Astro 'Pure Audio' Speaker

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A bluetooth speaker is pretty much an indispensable part of my (mobile) office now. I’ve had several, and also have a Sonos PLAY:1, but almost always use the wireless instead because it’s hooked up to my computer.

Treelabs sent me the new Astro speaker, (just funded on Kickstarter) so I’ve been comparing it between my fav oontZ Angle and the Sonos PLAY:1. I’m thoroughly impressed so far. It blows the oontZ away. It’s not in the same class as the Sonos, and definitely doesn’t have that deep bass, but the clarity over the Sonos is magnificent. Slightly disappointed it doesn’t have a headphone jack, but hand’s down the best I’ve had so far.

And I particularly LOVE the artwork on the one they sent. See image below.


I want one, now!

What’s with the 20 character minimum?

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That minimum is only for you Jeff :smile:

I hadn’t heard the term ‘pure audio’ before–thought is was more a marketing gimmick. But it made sense when I cranked the volume. I usually can’t push the volume on these little desktop/bluetooth speakers, but this thing doesn’t even lose fidelity, snap or crackle at the highest volume. Love. it.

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Isn’t Bluetooth the limiting factor when it comes to audio quality for these sorts of speakers?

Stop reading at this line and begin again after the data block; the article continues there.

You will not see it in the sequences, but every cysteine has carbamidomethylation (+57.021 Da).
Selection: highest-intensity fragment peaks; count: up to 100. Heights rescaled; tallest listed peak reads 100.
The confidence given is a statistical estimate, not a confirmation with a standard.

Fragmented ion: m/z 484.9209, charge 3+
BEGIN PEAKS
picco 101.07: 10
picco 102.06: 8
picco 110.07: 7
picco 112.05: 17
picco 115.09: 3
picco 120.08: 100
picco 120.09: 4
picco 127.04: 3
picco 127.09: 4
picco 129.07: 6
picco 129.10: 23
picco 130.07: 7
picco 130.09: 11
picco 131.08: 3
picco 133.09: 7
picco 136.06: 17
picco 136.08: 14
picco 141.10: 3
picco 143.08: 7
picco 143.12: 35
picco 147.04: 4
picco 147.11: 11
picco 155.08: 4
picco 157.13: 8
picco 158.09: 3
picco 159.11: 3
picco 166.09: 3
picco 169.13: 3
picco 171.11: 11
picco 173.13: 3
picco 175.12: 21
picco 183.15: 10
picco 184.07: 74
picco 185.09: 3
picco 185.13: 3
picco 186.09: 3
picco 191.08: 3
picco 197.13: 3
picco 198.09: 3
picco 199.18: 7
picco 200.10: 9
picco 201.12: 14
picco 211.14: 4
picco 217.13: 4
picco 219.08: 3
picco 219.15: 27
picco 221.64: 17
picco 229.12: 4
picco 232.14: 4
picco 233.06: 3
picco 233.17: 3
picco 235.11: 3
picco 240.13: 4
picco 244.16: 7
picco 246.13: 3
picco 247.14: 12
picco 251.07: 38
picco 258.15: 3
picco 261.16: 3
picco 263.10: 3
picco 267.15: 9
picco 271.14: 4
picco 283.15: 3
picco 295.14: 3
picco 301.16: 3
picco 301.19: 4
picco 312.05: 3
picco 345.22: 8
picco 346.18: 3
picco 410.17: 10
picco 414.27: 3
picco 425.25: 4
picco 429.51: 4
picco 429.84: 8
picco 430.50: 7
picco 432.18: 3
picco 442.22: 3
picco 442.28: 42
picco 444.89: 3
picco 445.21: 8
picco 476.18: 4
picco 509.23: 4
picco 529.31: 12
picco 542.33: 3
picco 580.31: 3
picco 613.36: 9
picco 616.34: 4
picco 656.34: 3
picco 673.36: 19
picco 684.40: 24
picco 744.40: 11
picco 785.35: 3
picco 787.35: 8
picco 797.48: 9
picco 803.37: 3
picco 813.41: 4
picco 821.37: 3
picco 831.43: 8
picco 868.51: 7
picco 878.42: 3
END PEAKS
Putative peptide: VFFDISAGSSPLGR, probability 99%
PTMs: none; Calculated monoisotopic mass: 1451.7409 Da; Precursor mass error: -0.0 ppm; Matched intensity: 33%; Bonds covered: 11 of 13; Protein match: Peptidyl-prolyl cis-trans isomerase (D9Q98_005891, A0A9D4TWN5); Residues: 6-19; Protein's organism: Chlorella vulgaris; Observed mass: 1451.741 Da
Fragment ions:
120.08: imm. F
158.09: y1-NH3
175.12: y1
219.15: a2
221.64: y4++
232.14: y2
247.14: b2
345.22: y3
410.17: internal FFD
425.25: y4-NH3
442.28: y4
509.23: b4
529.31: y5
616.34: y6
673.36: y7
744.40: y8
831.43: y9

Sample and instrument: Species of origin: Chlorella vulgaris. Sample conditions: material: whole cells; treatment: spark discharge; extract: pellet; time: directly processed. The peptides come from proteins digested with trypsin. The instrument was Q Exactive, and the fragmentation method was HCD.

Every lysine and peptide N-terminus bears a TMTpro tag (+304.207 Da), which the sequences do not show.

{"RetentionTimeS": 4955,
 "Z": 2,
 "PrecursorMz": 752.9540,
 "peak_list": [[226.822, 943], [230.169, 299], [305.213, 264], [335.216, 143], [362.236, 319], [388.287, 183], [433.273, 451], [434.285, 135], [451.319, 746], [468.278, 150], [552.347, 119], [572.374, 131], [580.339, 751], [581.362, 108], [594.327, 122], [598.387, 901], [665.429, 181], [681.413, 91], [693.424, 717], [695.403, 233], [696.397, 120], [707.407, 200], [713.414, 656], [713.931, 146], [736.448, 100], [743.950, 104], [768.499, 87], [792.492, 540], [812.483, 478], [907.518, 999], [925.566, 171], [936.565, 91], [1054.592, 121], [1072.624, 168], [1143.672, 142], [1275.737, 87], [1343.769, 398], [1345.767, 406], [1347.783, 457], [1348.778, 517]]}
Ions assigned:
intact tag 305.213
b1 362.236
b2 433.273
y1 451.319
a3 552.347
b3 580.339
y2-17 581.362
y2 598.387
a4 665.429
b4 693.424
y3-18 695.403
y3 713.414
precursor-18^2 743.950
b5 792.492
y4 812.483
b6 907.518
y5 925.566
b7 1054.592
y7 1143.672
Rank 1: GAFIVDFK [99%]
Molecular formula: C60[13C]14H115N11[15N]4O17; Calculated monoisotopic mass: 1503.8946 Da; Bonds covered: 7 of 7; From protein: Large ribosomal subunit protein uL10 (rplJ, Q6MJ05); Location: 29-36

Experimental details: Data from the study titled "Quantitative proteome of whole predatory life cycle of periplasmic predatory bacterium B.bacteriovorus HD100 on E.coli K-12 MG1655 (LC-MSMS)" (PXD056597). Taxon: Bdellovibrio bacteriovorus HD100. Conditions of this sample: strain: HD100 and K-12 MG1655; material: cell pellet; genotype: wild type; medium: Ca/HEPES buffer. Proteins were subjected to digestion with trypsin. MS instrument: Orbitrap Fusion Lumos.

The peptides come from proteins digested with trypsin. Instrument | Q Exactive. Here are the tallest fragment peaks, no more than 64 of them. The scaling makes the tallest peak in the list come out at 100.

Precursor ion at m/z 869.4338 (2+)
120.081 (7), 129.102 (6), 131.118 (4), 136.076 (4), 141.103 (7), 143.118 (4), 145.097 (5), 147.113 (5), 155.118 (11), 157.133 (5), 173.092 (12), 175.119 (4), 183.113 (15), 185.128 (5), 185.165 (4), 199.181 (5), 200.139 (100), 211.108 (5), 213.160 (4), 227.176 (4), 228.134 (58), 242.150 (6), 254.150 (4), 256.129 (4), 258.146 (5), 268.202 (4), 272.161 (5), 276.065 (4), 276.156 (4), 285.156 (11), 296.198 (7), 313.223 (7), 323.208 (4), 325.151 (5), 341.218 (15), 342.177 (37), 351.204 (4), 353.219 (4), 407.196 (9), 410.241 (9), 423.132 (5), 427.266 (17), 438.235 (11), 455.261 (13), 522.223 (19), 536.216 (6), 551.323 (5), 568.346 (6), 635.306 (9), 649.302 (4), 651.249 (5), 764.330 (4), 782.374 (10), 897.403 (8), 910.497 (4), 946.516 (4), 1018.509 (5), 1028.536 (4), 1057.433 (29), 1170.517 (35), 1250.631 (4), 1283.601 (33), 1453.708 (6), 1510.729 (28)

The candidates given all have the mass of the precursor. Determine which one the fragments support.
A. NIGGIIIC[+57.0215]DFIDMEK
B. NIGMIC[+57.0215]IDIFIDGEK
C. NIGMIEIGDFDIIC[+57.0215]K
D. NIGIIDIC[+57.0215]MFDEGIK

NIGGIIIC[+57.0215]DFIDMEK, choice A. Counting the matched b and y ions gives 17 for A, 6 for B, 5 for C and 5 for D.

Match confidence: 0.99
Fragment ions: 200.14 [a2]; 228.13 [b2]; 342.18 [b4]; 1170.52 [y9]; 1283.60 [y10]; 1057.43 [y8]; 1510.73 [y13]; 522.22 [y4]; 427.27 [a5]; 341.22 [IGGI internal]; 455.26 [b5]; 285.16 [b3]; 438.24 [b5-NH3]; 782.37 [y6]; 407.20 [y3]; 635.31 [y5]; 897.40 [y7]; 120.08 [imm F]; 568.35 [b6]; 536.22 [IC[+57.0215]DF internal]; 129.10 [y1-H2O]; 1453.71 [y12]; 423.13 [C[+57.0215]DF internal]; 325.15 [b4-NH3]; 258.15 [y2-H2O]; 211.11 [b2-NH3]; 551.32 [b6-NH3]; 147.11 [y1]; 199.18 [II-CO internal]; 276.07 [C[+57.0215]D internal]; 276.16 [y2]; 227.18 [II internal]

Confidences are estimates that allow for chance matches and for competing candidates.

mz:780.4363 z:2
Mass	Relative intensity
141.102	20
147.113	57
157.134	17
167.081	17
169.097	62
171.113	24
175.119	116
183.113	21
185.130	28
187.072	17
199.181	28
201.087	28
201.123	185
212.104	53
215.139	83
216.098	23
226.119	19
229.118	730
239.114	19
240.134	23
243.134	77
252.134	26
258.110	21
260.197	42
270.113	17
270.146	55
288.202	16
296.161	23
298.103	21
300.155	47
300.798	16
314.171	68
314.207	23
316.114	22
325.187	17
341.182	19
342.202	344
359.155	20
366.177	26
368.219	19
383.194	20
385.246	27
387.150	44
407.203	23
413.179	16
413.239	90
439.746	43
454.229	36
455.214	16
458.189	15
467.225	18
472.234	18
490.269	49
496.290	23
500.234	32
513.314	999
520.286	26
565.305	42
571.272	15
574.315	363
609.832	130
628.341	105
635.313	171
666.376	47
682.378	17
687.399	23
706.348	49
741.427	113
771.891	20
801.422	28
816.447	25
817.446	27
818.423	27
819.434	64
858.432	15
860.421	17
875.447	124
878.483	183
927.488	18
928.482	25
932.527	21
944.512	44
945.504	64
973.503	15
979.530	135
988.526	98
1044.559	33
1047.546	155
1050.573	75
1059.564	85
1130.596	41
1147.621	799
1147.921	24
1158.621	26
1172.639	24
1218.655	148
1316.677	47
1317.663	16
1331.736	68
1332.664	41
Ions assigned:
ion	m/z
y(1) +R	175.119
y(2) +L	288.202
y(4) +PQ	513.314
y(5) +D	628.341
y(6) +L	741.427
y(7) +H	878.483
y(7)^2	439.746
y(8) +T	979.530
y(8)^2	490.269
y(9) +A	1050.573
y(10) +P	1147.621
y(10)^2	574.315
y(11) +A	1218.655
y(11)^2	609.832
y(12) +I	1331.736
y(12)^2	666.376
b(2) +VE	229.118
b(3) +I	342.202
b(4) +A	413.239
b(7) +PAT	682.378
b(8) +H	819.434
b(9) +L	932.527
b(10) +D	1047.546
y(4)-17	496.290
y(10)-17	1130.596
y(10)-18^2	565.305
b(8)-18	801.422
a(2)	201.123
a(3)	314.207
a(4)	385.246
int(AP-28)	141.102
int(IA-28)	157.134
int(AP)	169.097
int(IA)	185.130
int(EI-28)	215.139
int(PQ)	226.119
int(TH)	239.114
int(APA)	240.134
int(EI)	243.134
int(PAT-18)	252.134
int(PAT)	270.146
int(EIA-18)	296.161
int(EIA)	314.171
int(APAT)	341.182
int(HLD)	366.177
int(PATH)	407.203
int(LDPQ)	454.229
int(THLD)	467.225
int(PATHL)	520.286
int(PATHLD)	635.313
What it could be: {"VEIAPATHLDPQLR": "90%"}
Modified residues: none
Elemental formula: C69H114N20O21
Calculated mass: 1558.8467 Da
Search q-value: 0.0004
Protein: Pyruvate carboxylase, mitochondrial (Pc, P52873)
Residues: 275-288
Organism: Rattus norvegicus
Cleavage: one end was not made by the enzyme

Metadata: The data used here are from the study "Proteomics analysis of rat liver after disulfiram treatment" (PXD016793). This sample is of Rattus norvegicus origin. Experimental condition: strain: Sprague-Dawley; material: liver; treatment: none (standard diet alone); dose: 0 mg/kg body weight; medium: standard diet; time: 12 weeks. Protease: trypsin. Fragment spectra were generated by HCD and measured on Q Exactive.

I was under the impression you can’t control the compression being used by the Bluetooth, so it doesn’t really matter how good of a DAC you’re using.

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Hey Alex, below is a comment on this from the founder, Alexis Corval. He goes into some more details on the audio design in the breakdown he gave us.

"Yes of course Bluetooth is one of the limiting factor and you cannot control the compression it uses. But saying that Bluetooth is THE limiting factor when it comes to audio quality is simply not correct.

I would invite you to compare Astro while it is connected via Bluetooth and also while it is connected via cable, you will be hard pressed to hear any difference even with the limitation of Bluetooth, and that’s because of the hardware on ASTRO.

If you take a bunch of Bluetooth speakers, you can tell that they all have a different audio quality (just like standard speakers), even though they all use the same Bluetooth compression (note: there are some difference between Bluetooth chips, but the best ones are used a lot by different speakers manufacturers), and that is due to their hardware.

Yes Bluetooth has it limitations compression wise, but we are talking about numbers here and what is important is what the listener is experiencing and if you do it right the listener will not be able to tell the difference."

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Good info. - thanks for sharing!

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